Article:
Thomas Rice (2019) shares a mid-semester report about his experience in Athens.
Thomas received a Levin Grant to support his studies at the American College in Greece. Read more about the grant here.
Studying abroad has been on my mind since my freshman year. As a Classics major, it sort of comes with the territory. And that was part of my excitement of freshman year: learning that I had the potential for studying abroad in Greece through the SUNY system. And that's all well and good, and you can keep telling yourself that you are "planning to study abroad", but until you take those first steps in applying, getting all the paperwork together, doing the research, and finally packing and making your way there, it can seem sort of mythical. And that's what happened to me. I told myself I was going to study abroad for so long that it just became another humdrum part of my life, and the work required to get here became just another hassle. But then I got here. I will admit I was scared at first. Everyone is. But after getting settled in my living situation, the gravity of what had just happened began to set in. I was in Greece. Me! The 21-year old who had never left the continental United States before, let alone traveled across the globe alone.
I am of course not completely alone. I live with several American students and most of my interactions are with other Americans. But they're clearly not here for the same reasons as I am. They're not here to do what I want to do. While they spend their weekends going to different countries in Europe, essentially using Greece as a springboard to see all of Western Europe, or out partying, I go to as many museums as I can to see what I have studied for several years at Binghamton. The Cycladic art museum, the Acropolis museum, the national archaeological museum, all filled to the brim with artifacts and sculpture that I can't get enough of. I will be honest the first time I went the Acropolis I had difficulty breathing for a moment, I was so overwhelmed by what I was seeing. It's difficult to describe how it is to actually see what you study to another student without having them experience it as well. Hearing professors complain about the pitiful attempt at visual aids projectors and pictures are, how they can never come close to capturing the real thing, and us students nod along saying yeah okay just tell me what I need to know to pass the final. But after seeing some of these things up close, for real, I can finally understand. It's like meeting your childhood hero and having them be everything you'd hoped. I got a taste of this when I went on the trip to the Metropolitan Museum of Art in New York last March with the Classics department, but it's more powerful to understand that these artifacts here are on display in their home country.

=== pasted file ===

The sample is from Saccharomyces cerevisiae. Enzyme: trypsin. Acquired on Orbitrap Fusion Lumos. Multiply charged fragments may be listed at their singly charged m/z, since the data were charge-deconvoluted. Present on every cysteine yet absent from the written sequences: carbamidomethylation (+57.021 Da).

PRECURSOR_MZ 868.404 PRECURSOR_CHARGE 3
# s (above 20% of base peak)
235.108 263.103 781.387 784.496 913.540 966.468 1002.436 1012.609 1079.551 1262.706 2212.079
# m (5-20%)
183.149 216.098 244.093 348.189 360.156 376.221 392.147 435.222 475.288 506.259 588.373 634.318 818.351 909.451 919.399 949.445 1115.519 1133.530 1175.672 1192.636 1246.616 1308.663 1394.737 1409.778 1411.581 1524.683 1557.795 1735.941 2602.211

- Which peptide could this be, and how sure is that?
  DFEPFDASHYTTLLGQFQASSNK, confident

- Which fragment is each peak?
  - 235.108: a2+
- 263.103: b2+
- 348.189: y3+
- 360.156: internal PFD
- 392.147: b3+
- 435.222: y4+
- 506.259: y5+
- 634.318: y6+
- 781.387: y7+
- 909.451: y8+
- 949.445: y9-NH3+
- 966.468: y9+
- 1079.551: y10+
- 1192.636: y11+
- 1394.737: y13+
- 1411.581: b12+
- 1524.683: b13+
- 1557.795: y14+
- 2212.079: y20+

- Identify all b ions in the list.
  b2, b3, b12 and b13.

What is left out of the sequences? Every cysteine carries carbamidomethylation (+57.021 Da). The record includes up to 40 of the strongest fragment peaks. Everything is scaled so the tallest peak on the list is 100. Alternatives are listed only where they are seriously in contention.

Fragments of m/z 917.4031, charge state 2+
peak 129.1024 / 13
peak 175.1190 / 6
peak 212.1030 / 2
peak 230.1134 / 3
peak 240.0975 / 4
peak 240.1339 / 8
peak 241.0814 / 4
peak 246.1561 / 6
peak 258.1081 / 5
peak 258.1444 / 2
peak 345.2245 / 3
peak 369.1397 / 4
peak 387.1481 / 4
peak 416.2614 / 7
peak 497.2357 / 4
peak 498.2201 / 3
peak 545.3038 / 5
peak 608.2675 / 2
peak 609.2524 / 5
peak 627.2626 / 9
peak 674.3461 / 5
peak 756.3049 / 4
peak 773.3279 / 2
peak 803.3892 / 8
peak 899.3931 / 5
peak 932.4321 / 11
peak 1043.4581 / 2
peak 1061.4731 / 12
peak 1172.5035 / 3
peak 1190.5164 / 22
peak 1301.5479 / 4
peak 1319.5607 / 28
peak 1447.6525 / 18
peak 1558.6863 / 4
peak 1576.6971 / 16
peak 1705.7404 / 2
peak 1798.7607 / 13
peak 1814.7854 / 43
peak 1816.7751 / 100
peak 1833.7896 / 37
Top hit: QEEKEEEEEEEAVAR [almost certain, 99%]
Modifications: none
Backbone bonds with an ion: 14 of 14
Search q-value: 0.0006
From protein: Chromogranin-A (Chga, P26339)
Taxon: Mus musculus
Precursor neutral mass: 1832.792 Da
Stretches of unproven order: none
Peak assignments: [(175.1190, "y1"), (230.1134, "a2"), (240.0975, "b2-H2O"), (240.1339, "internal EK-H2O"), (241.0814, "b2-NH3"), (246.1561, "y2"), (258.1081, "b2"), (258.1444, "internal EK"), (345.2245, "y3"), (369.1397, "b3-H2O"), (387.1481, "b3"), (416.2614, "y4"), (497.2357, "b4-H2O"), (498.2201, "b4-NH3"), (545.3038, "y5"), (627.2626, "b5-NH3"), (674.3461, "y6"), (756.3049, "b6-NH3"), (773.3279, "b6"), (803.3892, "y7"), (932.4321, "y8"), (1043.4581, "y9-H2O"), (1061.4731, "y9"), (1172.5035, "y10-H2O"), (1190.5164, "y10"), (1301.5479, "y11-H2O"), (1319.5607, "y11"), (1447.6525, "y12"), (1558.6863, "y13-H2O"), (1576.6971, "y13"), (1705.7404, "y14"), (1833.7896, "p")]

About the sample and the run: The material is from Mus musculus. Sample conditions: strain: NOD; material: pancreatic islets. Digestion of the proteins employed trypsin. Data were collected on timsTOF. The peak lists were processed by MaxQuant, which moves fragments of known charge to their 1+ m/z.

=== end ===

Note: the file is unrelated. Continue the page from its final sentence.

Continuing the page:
But the surprising thing for me is the seeming lack of interest in museums or archaeological sites in the native Greeks. Perhaps it has become a desensitized part of their culture, the almost over-saturation of history doesn't seem important to them, but it's interesting to note the juxtaposition of, say, the archaeological sites of the ancient agora of Athens and the Roman agora with the shops and restaurants of Monastriaki. Hundreds of people who would simply sit and eat, or walk and shop, almost appearing bored, when the remains of buildings and a neighborhood from 2500 years ago or more are directly adjacent. I've noticed that a lot across this country, and it makes me a little sad, but it also makes me appreciate the history of this civilization even more, because someone should.
In the first six weeks here I have traveled to Delphi, Meteora, Nafplio, and the Island of Aegina, toured Athens countless times, seen archaeological sites, visited museums, and been thoroughly amazed by what I've seen, and I have 10 more weeks to go! I'm deeply humbled and appreciative of this opportunity and I do not plan to take it for granted or let it become another hum-drum aspect of my life. It has been, and continues to be, life-changing.